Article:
Learning to read is a breeze for some kids, but can be challenging for others. The whole process starts with children using descriptive language for story telling and progresses to the ability to comfortably read alone. Working with children throughout these stages supports their development and allows for their own self-learning. Finding fun ways to entice and challenge readers through reading comprehension activities can make the process enjoyable – and encourages kids to enjoy reading for years to come.
Reading Comprehension for Beginning Readers
Young children just getting comfortable sounding out words and starting to read on their own can learn more about story structure by changing the ending of a story read together. Reading with children is the first step to helping their budding reading skills. Kids can explore their new reading abilities by figuring out what happens next in a new story.
- Take a trip to your local library for a couple books the child is not familiar with. This way, when doing the reading comprehension activity, it will be a bit more challenging.
- Discuss with the child that you will be reading the story together but stopping before the end of the story. Explain that it will be her job to come up with an ending for the book. Talking through the process encourages the child’s rational left-brain to get jumpstarted before beginning the reading activity.
- Read the story with the child until there are only a couple pages left asking questions along the way about character and plot development. Making predictions and asking questions while reading encourages interest and active learning.
- Once the end of the story has been reached, close the book and encourage the child to create an appropriate ending on her own. Provide her with paper and crayons to create an illustration along with a pencil to write the text. Younger children may need assistance sounding out and writing words, so offer help as needed.
- Now read the actual ending of the story and compare and contrast it with the ending the child created. How is it similar or different?
Reading Comprehension Activities for Learning Readers
Sequencing a story involves understanding that a book takes the reader down a path with characters, a setting, some sort of activity or a conflict, and a resolution. Once budding readers start understanding parts of a story they learn more about grammar, sentence structure and story construction – encouraging their ability to read.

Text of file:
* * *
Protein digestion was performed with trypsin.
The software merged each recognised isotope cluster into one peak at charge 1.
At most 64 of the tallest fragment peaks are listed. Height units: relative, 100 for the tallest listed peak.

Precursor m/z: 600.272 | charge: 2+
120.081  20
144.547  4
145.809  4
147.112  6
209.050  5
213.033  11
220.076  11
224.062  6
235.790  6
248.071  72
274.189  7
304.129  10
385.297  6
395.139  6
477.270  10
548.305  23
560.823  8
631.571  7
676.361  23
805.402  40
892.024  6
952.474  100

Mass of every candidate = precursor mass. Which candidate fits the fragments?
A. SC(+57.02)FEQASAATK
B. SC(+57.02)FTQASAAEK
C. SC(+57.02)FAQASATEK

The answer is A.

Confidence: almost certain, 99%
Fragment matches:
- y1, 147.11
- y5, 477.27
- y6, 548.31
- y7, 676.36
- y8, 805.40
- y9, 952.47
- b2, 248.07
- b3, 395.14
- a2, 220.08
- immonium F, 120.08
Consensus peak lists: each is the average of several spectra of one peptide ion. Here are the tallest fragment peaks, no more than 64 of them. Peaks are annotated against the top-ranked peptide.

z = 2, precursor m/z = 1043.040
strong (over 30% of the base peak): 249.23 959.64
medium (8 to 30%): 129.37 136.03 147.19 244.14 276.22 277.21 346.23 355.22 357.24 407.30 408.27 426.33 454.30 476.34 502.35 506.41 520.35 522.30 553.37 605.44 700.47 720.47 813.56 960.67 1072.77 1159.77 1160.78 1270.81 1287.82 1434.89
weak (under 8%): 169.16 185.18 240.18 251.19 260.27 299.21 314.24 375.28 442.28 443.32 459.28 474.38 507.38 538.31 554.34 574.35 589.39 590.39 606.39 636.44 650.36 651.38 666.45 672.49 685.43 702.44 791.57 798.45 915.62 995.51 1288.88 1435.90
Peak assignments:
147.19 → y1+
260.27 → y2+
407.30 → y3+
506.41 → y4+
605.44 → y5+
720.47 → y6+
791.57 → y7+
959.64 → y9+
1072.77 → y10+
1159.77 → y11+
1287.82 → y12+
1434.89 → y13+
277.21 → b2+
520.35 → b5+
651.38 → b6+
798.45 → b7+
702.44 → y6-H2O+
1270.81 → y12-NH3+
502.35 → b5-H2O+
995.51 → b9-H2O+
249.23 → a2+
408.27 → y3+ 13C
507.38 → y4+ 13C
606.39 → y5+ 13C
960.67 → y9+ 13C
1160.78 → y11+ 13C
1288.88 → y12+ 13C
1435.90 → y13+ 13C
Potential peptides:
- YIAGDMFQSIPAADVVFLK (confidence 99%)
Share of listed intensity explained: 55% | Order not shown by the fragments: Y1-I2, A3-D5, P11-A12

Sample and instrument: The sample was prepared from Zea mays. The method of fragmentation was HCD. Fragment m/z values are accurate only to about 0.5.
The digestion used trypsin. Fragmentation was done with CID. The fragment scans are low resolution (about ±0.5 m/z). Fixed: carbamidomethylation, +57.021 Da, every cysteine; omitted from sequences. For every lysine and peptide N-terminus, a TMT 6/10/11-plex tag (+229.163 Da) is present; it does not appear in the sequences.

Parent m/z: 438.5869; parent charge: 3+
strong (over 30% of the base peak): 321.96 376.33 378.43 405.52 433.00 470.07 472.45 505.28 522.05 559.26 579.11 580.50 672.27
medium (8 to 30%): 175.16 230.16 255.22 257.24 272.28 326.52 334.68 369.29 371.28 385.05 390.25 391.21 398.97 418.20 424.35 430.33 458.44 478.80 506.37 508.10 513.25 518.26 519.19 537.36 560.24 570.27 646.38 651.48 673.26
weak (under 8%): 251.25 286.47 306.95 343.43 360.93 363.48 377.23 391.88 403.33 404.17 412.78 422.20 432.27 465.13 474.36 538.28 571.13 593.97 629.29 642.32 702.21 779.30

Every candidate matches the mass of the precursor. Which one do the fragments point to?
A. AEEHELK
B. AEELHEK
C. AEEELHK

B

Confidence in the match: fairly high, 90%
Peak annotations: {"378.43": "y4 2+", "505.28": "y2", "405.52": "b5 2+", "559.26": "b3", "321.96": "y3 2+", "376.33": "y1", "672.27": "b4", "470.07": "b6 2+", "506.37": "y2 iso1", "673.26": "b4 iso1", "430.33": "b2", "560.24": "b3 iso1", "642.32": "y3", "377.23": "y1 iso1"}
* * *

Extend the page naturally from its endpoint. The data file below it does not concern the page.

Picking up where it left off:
- Allow the child to select a book she enjoys or a new book from the local library they would like to use for the reading comprehension activity. Read the story with the child or allow her to read it on her own.
- Once she has finished reading, help her to create a chart detailing the four parts of a story, which include the characters, plot or activity, conflict, and resolution.
- She can select parts that had the largest impact on the four parts of story to use for creating a four-cell comic strip. Drawing and writing a comic strip lets her re-create the story in a fun and interesting way.
- Learn more about comic strips and how they are mini-stories by looking at examples. She can check out her local paper or find comic strip examples Online.
- Provide the child with a 9 by 12-inch sheet of drawing paper, pencils, eraser, and ruler to create her four-celled comic strip. She can measure out a long rectangle 12 by 4-inches and then divide the 12-inch length into four 3-inch cells.
- Now she can create her drawings for her cartoon showing the four parts of the story. She can add text using a black felt tipped marker. Once she’s finished drawing and writing, she can use colored pencils to finish her cartoon strip.
- The child can share her finished cartoon with others, seeing if they can figure out what story the cartoon strip is from.
Reading Comprehension Activities for Advanced Readers
Just because a child is able to read chapter books on her own does not mean she is not in need fun and creative ways to actively encourage their brains to continue honing reading comprehension. Although most kids might feign indifference over playing games or creating brainteasers, making a crossword puzzle that might challenge friends and family may entice them to revisit their favorite book.
- Have the child select a book she would like to use as the base for her crossword puzzle. A crossword puzzle uses clues about a topic to help players figure out words to horizontally or vertically fill in a grid.
- Encourage the child to select vocabulary words from the book to use for creating her crossword puzzle. Reading is not just about sounding out words, but includes vocabulary, word recognition, and language concepts. Crossword puzzles are a fun way to encourage active learning and reading comprehension.
- Offer the child a 9 by 12-inch sheet of drawing paper, a pencil, and a ruler. She can begin to create a grid that fits her chosen vocabulary words into an interesting form, linking words together through selected letters.
- Now she can create questions to help others figure out the correct word for the space designated. She can use clues from the book or use descriptive words to encourage players to put the correct word in each position.
- Along with creating an empty puzzle for others to complete, she can create a master puzzle on another sheet of paper with the answers for each of her questions.
- Once her crossword puzzle is complete, she can use a black felt tip marker to outline her pencil grid and then create copies of the finished puzzle for others to fill in.
No matter the age of a child, doing fun reading comprehension activities together is a special way to spend quality time with kids and encourage a future full of the wonders of reading.